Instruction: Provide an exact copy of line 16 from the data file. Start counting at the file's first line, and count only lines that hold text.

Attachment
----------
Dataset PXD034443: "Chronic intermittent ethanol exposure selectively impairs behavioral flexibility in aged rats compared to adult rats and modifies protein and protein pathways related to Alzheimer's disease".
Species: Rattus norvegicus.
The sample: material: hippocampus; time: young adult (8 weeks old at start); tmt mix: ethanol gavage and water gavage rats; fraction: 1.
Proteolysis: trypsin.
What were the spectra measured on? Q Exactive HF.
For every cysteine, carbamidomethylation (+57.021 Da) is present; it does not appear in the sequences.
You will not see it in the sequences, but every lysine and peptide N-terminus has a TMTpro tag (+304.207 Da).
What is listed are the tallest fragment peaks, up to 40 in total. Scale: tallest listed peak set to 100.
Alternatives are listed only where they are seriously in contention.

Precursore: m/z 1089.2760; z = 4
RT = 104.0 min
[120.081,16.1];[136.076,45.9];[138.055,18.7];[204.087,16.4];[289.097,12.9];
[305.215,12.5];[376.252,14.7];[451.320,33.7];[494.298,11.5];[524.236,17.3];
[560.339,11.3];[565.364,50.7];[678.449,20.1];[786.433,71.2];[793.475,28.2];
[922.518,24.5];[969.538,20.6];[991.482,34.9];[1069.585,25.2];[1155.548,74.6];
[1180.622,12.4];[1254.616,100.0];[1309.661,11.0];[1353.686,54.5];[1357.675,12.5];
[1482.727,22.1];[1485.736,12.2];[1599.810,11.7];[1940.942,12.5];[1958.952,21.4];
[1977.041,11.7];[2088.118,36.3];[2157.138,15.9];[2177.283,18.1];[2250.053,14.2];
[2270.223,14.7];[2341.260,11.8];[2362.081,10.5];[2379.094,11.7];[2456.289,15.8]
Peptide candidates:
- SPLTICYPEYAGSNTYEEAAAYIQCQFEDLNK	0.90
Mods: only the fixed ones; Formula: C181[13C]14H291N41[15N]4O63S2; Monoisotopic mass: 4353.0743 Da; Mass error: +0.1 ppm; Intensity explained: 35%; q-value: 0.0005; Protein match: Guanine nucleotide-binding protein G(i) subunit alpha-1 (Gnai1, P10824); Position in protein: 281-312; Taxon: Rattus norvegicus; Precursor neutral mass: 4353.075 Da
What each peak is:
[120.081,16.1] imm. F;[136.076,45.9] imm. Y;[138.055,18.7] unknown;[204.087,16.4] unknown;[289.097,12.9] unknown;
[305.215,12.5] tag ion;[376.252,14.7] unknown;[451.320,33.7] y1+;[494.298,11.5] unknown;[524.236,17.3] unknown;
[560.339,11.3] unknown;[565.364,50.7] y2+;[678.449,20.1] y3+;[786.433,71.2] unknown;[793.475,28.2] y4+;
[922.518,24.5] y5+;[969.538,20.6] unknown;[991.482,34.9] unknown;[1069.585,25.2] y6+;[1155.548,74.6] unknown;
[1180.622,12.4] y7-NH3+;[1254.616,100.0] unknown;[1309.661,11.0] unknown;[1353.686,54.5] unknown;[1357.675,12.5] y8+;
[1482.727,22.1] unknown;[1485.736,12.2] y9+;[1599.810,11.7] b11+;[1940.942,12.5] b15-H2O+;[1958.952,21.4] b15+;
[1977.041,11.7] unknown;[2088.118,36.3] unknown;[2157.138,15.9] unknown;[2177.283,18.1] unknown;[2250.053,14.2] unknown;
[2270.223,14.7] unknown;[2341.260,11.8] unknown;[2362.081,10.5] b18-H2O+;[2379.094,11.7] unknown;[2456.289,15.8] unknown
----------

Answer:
[1180.622,12.4];[1254.616,100.0];[1309.661,11.0];[1353.686,54.5];[1357.675,12.5];